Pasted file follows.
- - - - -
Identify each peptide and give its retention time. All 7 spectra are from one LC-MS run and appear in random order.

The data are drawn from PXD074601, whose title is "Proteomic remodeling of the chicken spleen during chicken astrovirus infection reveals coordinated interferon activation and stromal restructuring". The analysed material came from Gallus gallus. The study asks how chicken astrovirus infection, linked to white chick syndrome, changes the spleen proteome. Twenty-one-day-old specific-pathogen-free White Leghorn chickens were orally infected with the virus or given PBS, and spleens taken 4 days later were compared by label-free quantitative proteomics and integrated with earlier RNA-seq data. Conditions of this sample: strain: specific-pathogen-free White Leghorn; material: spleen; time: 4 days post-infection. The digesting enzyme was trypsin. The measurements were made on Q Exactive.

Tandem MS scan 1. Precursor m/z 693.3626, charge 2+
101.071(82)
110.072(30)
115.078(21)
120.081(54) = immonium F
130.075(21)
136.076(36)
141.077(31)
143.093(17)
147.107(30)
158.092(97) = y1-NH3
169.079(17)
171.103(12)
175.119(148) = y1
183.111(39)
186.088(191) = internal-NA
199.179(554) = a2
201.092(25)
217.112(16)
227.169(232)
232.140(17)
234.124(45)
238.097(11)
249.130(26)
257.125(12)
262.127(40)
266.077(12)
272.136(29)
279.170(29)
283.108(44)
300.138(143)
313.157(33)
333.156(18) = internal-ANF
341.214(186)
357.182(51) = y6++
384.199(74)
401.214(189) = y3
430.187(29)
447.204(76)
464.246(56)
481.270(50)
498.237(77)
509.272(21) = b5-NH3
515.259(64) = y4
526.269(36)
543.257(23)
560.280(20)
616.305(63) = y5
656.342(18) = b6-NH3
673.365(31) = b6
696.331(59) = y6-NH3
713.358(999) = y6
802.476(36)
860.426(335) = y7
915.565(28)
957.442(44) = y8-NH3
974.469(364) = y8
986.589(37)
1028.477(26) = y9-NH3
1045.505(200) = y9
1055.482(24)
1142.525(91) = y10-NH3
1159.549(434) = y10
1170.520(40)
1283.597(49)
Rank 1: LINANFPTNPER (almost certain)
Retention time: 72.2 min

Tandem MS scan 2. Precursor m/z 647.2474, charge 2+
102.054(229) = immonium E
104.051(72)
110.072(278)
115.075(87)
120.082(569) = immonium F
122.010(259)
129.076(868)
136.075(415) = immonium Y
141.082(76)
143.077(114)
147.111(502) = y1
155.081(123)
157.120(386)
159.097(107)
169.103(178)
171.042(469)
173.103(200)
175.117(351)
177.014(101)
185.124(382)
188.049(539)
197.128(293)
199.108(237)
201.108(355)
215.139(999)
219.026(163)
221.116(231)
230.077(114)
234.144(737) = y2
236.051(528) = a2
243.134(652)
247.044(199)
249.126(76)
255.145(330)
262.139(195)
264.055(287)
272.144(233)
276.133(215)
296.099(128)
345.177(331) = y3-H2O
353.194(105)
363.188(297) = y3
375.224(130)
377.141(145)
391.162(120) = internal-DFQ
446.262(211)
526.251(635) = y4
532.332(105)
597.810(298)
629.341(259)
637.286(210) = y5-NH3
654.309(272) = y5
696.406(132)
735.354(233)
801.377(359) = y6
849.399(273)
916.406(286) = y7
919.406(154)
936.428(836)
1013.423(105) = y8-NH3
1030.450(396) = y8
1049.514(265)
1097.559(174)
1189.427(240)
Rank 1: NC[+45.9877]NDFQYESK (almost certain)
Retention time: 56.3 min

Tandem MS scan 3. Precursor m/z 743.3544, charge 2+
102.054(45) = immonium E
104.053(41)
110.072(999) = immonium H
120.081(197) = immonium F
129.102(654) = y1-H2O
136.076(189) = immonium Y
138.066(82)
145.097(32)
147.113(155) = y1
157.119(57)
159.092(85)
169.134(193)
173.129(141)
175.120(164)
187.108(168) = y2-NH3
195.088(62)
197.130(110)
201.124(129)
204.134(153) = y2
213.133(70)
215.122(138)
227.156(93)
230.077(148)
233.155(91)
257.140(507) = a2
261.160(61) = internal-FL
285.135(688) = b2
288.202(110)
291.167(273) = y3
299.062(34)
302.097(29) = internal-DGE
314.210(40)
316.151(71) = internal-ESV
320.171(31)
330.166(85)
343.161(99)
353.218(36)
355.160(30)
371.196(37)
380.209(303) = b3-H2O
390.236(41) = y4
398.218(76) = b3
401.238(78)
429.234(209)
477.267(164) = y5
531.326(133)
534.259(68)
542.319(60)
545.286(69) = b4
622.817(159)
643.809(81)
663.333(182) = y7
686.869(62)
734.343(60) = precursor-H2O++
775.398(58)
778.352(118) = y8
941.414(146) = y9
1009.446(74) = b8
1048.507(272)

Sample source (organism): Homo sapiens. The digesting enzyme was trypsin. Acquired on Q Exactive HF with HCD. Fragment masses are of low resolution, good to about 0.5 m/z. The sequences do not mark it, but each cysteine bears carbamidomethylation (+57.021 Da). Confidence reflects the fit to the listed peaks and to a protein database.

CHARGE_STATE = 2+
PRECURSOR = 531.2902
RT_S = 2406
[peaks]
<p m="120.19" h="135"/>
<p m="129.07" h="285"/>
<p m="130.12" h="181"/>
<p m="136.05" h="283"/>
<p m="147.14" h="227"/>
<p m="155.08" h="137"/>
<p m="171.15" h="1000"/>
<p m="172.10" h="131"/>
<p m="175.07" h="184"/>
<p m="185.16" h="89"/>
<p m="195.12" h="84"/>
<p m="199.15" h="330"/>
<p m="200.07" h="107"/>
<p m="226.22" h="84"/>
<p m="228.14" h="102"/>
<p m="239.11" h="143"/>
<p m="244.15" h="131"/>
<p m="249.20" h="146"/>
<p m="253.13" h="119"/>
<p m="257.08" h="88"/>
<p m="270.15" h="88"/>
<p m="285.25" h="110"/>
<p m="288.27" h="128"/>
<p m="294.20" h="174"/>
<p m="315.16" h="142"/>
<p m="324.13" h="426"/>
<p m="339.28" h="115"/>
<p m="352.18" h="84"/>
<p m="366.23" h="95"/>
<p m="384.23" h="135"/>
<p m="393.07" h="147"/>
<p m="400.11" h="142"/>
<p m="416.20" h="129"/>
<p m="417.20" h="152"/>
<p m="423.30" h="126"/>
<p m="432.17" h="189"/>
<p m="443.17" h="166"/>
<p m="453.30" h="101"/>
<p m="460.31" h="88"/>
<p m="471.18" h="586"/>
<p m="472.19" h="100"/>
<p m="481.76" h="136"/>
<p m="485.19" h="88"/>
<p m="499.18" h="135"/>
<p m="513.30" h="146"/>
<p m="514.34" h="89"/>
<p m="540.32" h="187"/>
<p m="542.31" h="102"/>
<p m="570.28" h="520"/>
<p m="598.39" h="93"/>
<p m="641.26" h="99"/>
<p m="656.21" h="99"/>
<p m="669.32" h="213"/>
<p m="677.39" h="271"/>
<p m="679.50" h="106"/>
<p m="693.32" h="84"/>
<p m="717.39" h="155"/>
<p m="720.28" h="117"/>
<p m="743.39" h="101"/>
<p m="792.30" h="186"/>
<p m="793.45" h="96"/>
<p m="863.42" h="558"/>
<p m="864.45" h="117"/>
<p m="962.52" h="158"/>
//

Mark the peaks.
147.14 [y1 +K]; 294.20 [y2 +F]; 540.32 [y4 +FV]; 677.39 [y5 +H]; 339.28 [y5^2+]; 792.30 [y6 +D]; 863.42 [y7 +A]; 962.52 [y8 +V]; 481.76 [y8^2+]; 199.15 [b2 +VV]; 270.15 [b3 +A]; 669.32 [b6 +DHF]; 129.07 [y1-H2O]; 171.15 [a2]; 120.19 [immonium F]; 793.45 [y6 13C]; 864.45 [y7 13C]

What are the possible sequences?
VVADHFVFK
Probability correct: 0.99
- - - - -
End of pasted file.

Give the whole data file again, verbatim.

Identify each peptide and give its retention time. All 7 spectra are from one LC-MS run and appear in random order.

The data are drawn from PXD074601, whose title is "Proteomic remodeling of the chicken spleen during chicken astrovirus infection reveals coordinated interferon activation and stromal restructuring". The analysed material came from Gallus gallus. The study asks how chicken astrovirus infection, linked to white chick syndrome, changes the spleen proteome. Twenty-one-day-old specific-pathogen-free White Leghorn chickens were orally infected with the virus or given PBS, and spleens taken 4 days later were compared by label-free quantitative proteomics and integrated with earlier RNA-seq data. Conditions of this sample: strain: specific-pathogen-free White Leghorn; material: spleen; time: 4 days post-infection. The digesting enzyme was trypsin. The measurements were made on Q Exactive.

Tandem MS scan 1. Precursor m/z 693.3626, charge 2+
101.071(82)
110.072(30)
115.078(21)
120.081(54) = immonium F
130.075(21)
136.076(36)
141.077(31)
143.093(17)
147.107(30)
158.092(97) = y1-NH3
169.079(17)
171.103(12)
175.119(148) = y1
183.111(39)
186.088(191) = internal-NA
199.179(554) = a2
201.092(25)
217.112(16)
227.169(232)
232.140(17)
234.124(45)
238.097(11)
249.130(26)
257.125(12)
262.127(40)
266.077(12)
272.136(29)
279.170(29)
283.108(44)
300.138(143)
313.157(33)
333.156(18) = internal-ANF
341.214(186)
357.182(51) = y6++
384.199(74)
401.214(189) = y3
430.187(29)
447.204(76)
464.246(56)
481.270(50)
498.237(77)
509.272(21) = b5-NH3
515.259(64) = y4
526.269(36)
543.257(23)
560.280(20)
616.305(63) = y5
656.342(18) = b6-NH3
673.365(31) = b6
696.331(59) = y6-NH3
713.358(999) = y6
802.476(36)
860.426(335) = y7
915.565(28)
957.442(44) = y8-NH3
974.469(364) = y8
986.589(37)
1028.477(26) = y9-NH3
1045.505(200) = y9
1055.482(24)
1142.525(91) = y10-NH3
1159.549(434) = y10
1170.520(40)
1283.597(49)
Rank 1: LINANFPTNPER (almost certain)
Retention time: 72.2 min

Tandem MS scan 2. Precursor m/z 647.2474, charge 2+
102.054(229) = immonium E
104.051(72)
110.072(278)
115.075(87)
120.082(569) = immonium F
122.010(259)
129.076(868)
136.075(415) = immonium Y
141.082(76)
143.077(114)
147.111(502) = y1
155.081(123)
157.120(386)
159.097(107)
169.103(178)
171.042(469)
173.103(200)
175.117(351)
177.014(101)
185.124(382)
188.049(539)
197.128(293)
199.108(237)
201.108(355)
215.139(999)
219.026(163)
221.116(231)
230.077(114)
234.144(737) = y2
236.051(528) = a2
243.134(652)
247.044(199)
249.126(76)
255.145(330)
262.139(195)
264.055(287)
272.144(233)
276.133(215)
296.099(128)
345.177(331) = y3-H2O
353.194(105)
363.188(297) = y3
375.224(130)
377.141(145)
391.162(120) = internal-DFQ
446.262(211)
526.251(635) = y4
532.332(105)
597.810(298)
629.341(259)
637.286(210) = y5-NH3
654.309(272) = y5
696.406(132)
735.354(233)
801.377(359) = y6
849.399(273)
916.406(286) = y7
919.406(154)
936.428(836)
1013.423(105) = y8-NH3
1030.450(396) = y8
1049.514(265)
1097.559(174)
1189.427(240)
Rank 1: NC[+45.9877]NDFQYESK (almost certain)
Retention time: 56.3 min

Tandem MS scan 3. Precursor m/z 743.3544, charge 2+
102.054(45) = immonium E
104.053(41)
110.072(999) = immonium H
120.081(197) = immonium F
129.102(654) = y1-H2O
136.076(189) = immonium Y
138.066(82)
145.097(32)
147.113(155) = y1
157.119(57)
159.092(85)
169.134(193)
173.129(141)
175.120(164)
187.108(168) = y2-NH3
195.088(62)
197.130(110)
201.124(129)
204.134(153) = y2
213.133(70)
215.122(138)
227.156(93)
230.077(148)
233.155(91)
257.140(507) = a2
261.160(61) = internal-FL
285.135(688) = b2
288.202(110)
291.167(273) = y3
299.062(34)
302.097(29) = internal-DGE
314.210(40)
316.151(71) = internal-ESV
320.171(31)
330.166(85)
343.161(99)
353.218(36)
355.160(30)
371.196(37)
380.209(303) = b3-H2O
390.236(41) = y4
398.218(76) = b3
401.238(78)
429.234(209)
477.267(164) = y5
531.326(133)
534.259(68)
542.319(60)
545.286(69) = b4
622.817(159)
643.809(81)
663.333(182) = y7
686.869(62)
734.343(60) = precursor-H2O++
775.398(58)
778.352(118) = y8
941.414(146) = y9
1009.446(74) = b8
1048.507(272)

Sample source (organism): Homo sapiens. The digesting enzyme was trypsin. Acquired on Q Exactive HF with HCD. Fragment masses are of low resolution, good to about 0.5 m/z. The sequences do not mark it, but each cysteine bears carbamidomethylation (+57.021 Da). Confidence reflects the fit to the listed peaks and to a protein database.

CHARGE_STATE = 2+
PRECURSOR = 531.2902
RT_S = 2406
[peaks]
<p m="120.19" h="135"/>
<p m="129.07" h="285"/>
<p m="130.12" h="181"/>
<p m="136.05" h="283"/>
<p m="147.14" h="227"/>
<p m="155.08" h="137"/>
<p m="171.15" h="1000"/>
<p m="172.10" h="131"/>
<p m="175.07" h="184"/>
<p m="185.16" h="89"/>
<p m="195.12" h="84"/>
<p m="199.15" h="330"/>
<p m="200.07" h="107"/>
<p m="226.22" h="84"/>
<p m="228.14" h="102"/>
<p m="239.11" h="143"/>
<p m="244.15" h="131"/>
<p m="249.20" h="146"/>
<p m="253.13" h="119"/>
<p m="257.08" h="88"/>
<p m="270.15" h="88"/>
<p m="285.25" h="110"/>
<p m="288.27" h="128"/>
<p m="294.20" h="174"/>
<p m="315.16" h="142"/>
<p m="324.13" h="426"/>
<p m="339.28" h="115"/>
<p m="352.18" h="84"/>
<p m="366.23" h="95"/>
<p m="384.23" h="135"/>
<p m="393.07" h="147"/>
<p m="400.11" h="142"/>
<p m="416.20" h="129"/>
<p m="417.20" h="152"/>
<p m="423.30" h="126"/>
<p m="432.17" h="189"/>
<p m="443.17" h="166"/>
<p m="453.30" h="101"/>
<p m="460.31" h="88"/>
<p m="471.18" h="586"/>
<p m="472.19" h="100"/>
<p m="481.76" h="136"/>
<p m="485.19" h="88"/>
<p m="499.18" h="135"/>
<p m="513.30" h="146"/>
<p m="514.34" h="89"/>
<p m="540.32" h="187"/>
<p m="542.31" h="102"/>
<p m="570.28" h="520"/>
<p m="598.39" h="93"/>
<p m="641.26" h="99"/>
<p m="656.21" h="99"/>
<p m="669.32" h="213"/>
<p m="677.39" h="271"/>
<p m="679.50" h="106"/>
<p m="693.32" h="84"/>
<p m="717.39" h="155"/>
<p m="720.28" h="117"/>
<p m="743.39" h="101"/>
<p m="792.30" h="186"/>
<p m="793.45" h="96"/>
<p m="863.42" h="558"/>
<p m="864.45" h="117"/>
<p m="962.52" h="158"/>
//

Mark the peaks.
147.14 [y1 +K]; 294.20 [y2 +F]; 540.32 [y4 +FV]; 677.39 [y5 +H]; 339.28 [y5^2+]; 792.30 [y6 +D]; 863.42 [y7 +A]; 962.52 [y8 +V]; 481.76 [y8^2+]; 199.15 [b2 +VV]; 270.15 [b3 +A]; 669.32 [b6 +DHF]; 129.07 [y1-H2O]; 171.15 [a2]; 120.19 [immonium F]; 793.45 [y6 13C]; 864.45 [y7 13C]

What are the possible sequences?
VVADHFVFK
Probability correct: 0.99